CRUISE LINES READY TO SET SAIL AFTER THE PANDEMIC – WITH CHANGES

Michael Trout - Apr 27, 2020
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Currently, the number one worry of cruise lines is to know how long it will take for restrictions to be lifted, but they also acknowledge that the COVID-19 crisis will represent big changes for the future.

Cruise lines look forward to the day when ships will sail again, but after the pandemic, the voyages will be different. Some experts even agree that COVID-19 might have changed the rules forever.

As of now, there is no set date for the industry to resume activities. At first, most believed that it would last one or two months, but for now, the large companies expect that operations will resume in June, although the decision solely depends on the governments of each country.

Shorter Trips

One of the immediate consequences is that trips will be shorter, mostly because the reopening of ports won’t be the same in all countries. It is likely that some European countries might happen to agree on dates, but while in the Mediterranean ships sail to places such as the Caribbean, ports may remain closed longer.

Companies like Norwegian Cruise Line announced that one of their ships, the Norwegian Sun, will be based in Port Canaveral, Florida for short trips of 3 to 5 days instead of the 12-day cruise along the coast of Canada and Alaska, which was its original route.

Passenger Control

In the No Sail order issued by the Centers for Disease Control and Prevention (CDC), prohibiting cruise ship activity in the United States, it was specified that companies should implement new security measures to avoid the spread.

After the pandemic, cruise lines will carry out regular health checks on passengers, although coming up with methods to do it quickly while boarding and disembarking will be a challenge.

It is expected that cleaning and disinfection processes will be more frequent and that there will be hand sanitizer at the entrance of restaurants and bars, as well as attractions and other common areas.

Additionally, cruise lines will perhaps require travelers aged over 70 to show medical exams showing that they are COVID-19 free and in good health for the trip. These exams will also have to comply with the requirements of ports visited in the itinerary before allowing the passenger to disembark.

Several companies announced that there will be regular temperature checks on passengers and staff. Some expect an on-site rapid COVID-19 test for passengers like the one announced by Emirates Airlines, which involves a quick blood test that issues results within 10 minutes.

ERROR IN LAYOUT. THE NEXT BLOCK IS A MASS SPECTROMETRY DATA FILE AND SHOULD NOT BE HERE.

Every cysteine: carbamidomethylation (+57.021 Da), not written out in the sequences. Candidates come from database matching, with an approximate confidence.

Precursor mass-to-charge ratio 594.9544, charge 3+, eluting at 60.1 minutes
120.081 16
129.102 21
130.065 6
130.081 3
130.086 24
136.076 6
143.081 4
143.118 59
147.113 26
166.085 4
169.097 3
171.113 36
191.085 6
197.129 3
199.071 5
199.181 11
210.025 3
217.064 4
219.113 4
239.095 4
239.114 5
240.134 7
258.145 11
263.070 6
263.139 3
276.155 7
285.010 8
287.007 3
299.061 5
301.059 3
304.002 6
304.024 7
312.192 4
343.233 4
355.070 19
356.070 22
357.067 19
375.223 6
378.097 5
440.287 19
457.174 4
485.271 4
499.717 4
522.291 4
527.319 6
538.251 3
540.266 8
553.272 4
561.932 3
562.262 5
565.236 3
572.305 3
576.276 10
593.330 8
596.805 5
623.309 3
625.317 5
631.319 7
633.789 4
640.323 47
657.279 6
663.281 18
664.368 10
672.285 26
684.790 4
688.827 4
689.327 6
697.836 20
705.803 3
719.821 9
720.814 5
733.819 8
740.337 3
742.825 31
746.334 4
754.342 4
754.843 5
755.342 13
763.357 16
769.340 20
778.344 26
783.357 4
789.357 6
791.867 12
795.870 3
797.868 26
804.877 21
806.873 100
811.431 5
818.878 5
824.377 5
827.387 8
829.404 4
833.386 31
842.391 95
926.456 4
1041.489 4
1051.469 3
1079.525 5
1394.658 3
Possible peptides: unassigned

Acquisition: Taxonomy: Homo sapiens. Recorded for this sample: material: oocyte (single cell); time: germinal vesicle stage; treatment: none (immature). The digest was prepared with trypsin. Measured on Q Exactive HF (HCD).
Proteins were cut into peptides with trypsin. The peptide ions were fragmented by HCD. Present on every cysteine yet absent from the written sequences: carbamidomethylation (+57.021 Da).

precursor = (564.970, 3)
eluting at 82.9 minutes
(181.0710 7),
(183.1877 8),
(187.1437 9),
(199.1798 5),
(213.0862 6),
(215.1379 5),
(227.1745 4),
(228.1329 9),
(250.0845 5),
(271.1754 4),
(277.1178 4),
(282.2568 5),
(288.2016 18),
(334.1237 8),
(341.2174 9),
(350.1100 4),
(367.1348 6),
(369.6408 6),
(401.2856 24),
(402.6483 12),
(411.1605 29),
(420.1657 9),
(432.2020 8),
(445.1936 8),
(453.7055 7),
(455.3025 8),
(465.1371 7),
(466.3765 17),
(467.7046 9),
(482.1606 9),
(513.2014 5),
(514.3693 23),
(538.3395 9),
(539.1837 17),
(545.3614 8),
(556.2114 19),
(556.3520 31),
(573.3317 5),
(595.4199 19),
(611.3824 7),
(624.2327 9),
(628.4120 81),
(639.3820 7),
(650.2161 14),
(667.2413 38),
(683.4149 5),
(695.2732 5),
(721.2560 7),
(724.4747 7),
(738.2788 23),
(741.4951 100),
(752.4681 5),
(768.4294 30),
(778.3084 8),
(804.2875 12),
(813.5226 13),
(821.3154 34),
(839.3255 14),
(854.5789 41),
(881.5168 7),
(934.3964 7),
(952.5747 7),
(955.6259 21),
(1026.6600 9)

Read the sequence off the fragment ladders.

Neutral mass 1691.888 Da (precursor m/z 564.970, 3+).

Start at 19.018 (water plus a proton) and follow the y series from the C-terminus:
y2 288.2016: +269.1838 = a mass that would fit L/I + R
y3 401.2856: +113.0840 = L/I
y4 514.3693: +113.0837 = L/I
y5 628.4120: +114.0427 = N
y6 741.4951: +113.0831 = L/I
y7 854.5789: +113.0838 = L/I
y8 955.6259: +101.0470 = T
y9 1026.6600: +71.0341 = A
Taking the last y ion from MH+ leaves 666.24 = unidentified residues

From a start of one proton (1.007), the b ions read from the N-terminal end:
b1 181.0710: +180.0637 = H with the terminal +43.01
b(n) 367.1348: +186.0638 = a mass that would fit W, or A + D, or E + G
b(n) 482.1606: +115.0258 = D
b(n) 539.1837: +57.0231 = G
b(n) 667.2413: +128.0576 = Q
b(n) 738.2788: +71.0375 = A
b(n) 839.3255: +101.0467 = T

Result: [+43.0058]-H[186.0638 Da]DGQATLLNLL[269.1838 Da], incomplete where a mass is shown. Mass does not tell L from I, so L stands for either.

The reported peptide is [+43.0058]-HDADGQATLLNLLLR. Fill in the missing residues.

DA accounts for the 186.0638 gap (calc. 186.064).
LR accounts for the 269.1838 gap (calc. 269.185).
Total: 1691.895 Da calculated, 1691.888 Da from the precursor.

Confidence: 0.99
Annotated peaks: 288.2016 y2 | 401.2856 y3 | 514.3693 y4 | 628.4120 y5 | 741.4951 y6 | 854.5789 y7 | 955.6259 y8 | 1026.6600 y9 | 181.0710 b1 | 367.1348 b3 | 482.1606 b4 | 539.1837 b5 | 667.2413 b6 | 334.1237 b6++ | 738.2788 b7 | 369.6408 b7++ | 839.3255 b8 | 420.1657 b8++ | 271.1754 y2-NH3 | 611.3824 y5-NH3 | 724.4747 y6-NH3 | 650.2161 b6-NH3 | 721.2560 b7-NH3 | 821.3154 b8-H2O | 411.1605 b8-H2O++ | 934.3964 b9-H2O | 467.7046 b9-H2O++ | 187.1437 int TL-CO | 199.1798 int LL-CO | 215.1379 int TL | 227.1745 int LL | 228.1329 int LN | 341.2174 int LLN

However, it is one thing to implement this for the 300 to 500 passengers of an airplane, and another to run tests on the 5,000 passengers of a mega cruise ship.

CRUISE LINES READY TO SET SAIL AFTER THE PANDEMIC – WITH CHANGES

Smaller Ships

If a ship cannot book all of its suites and cabins, cruise lines will switch the vessel for a smaller one. Like Carnival, some of the largest companies expect to leave the biggest ships docked, and sail on those with the least capacity.

The lower demand will force companies to postpone plans such as building new cruise ships, but using the older and more polluting ships is not an option.

This way, the industry could rethink its strategy and, instead of designing mega cruise ships for over 5,000 passengers, opt for vessels with capacity fewer than 1,000.

The End of Buffets?

A study by a travel blog The Point Guy suggests that companies should consider changes for some of the customs on board. One example is the cruise ship buffet: instead of having passengers wait in line and touching kitchenware for self-serve, it will be safer to appoint crew members to serve dishes and drinks.

Self-serve buffets will need more involvement from the crew than before, or maybe the popular custom could be suspended for the first months and replaced by traditional restaurant menus, as several hotels are doing. The only problem lies in the fact that this will represent costs for cruise ships as more personnel will be needed.

CRUISE LINES READY TO SET SAIL AFTER THE PANDEMIC – WITH CHANGES

Cheaper Tickets

The cruise industry will have to make large investments in the first months after the pandemic. The psychological factor is quite important, so the strategies must involve convincing passengers that going on a cruise is safe.

But words and sanitary displays won’t be enough. Passengers will also need to be lured with cheaper rates: some experts expect that cruise ship tickets may drop between 25% and 30% during the first months of reopening.

Other measures being considered are more flexibility for cancellation policies and making paid services complimentary, such as WiFi, which is an important source of income.

Keeping Distance

One of the challenges on cruise ships will be keeping social distancing. For this, companies such as Dream Cruises and Star Cruises announced in advance that restaurants and theaters won’t be booked completely, so seeing empty seats will be part of that measure.

The same might apply to cruise ship tickets in general, so in the near future cruise ships won’t travel at full capacity, which was the engine behind the business. On the one hand, the industry will recover slowly over the months, and it is expected that it will take a couple of years for it to return to previous performance levels.

Still, cruise lines hope to be on the water as soon as possible, no matter the demand, in an effort to show the public that the industry is strong and prepared for what is ahead.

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